image source : Outsourcely
No soul-crushing commute. No managers or co-workers hanging over your shoulder. No one stealing your lunch from the office fridge. Remote work is wonderful. But it’s not without its challenges. It’s not all rainbows and unicorns and recent reports discovered that while employees are more productive when they work outside of the conventional office, they’re also more vulnerable to working longer hours, a more intense work pace, work-home interference, and, in some cases, greater stress.
Here are Challenges of working remotely and How to Prevail over them .
- 1. Dealing With Distractions : The reason those traits are so important is because working remotely is working in a significantly less-structured environment. Most remote workers have offices (or at least desks) in their homes, which means there are always chores, hobbies, and potentially kids or animals to draw their attention away. Staying motivated enough to be on-task can be a real challenge.
** Take breaks on purpose. Take special effort to walk your pets around your neighbourhood,interact with people around you and give yourself permission (after You’ve achieved a pre-determined task) to scratch those social media itches.
** Control your environment to minimize distractions. If you have a separate home office you could try a ‘Do Not Disturb’ sign on the door or even leave the house altogether to find a coffee shop with fewer personal traps lying in wait.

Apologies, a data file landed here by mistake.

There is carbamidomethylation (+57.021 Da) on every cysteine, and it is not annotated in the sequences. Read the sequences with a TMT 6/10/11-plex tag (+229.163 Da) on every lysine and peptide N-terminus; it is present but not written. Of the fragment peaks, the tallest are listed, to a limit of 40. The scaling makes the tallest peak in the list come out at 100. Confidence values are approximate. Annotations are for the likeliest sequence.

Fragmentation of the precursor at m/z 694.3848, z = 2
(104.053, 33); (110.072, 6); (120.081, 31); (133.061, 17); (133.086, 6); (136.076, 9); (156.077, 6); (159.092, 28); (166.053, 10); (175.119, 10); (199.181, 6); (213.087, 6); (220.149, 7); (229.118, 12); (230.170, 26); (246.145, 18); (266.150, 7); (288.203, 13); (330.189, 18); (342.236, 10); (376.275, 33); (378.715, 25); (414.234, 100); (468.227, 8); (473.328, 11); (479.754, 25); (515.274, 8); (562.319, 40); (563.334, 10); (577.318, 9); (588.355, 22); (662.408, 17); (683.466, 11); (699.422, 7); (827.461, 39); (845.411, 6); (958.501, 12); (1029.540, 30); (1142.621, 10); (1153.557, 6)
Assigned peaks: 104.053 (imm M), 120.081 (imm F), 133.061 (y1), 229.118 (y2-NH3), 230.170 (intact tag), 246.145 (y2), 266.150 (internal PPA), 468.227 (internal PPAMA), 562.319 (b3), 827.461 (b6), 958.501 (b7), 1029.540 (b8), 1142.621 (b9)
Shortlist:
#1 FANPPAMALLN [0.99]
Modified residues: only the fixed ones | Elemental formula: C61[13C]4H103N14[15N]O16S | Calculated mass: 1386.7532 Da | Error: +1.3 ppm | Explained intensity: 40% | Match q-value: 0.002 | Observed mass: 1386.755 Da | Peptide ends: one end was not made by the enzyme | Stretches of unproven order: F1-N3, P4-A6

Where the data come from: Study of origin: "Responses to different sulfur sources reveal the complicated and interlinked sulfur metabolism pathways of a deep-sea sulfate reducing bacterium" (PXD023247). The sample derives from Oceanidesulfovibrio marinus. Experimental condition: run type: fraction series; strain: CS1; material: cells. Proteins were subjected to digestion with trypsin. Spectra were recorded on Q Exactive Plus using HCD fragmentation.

** Explain why it’s important for you to avoid distractions–that they break your concentration and make your work ten times harder.
** For young kids, getting childcare is a must, unless you plan on working only when they’re asleep.
2 . Working Too Much : One of the reasons many managers don’t approve of remote work is they fear employees will slack off without that physical, in-person oversight. But, in fact, the opposite tends to be the reality–remote workers are more likely to overwork. When your personal life and your work are both under the same roof, it’s harder to “switch off.”
A lot of Companies are 100% remote company and several members of their team open up to having difficult time remembering to take breaks,stopping work at a reasonable time or even knowing when is a reasonable time to stop . A recent research conducted revealed that majority of remote workers often feel pulled to go back to their laptops after the day has ended to check up on just one email or finish some leftover task — which ends up spiraling into an unintended all night session .
** Set appointments on your calendar for the end of the day to get yourself out of your home office. Maybe it’s an “appointment” to go to the gym or go grocery shopping or just take a walk around the block. Maybe it’s an appointment to read the next chapter of the book you’re currently into.
** Be clear with your team on when you’re leaving–for example, by making a quick announcement in Slack–and then actually shut down your computer. (Do not have the of bad habit of saying “bye” and then sticking around for another hour.)
** Create physical boundaries between you and your workspace. The best thing is if you have a dedicated office space so you can shut the office door–or even lock it. even something as simple as putting your laptop out of sight when work has ended can help you avoid the temptation to log back on.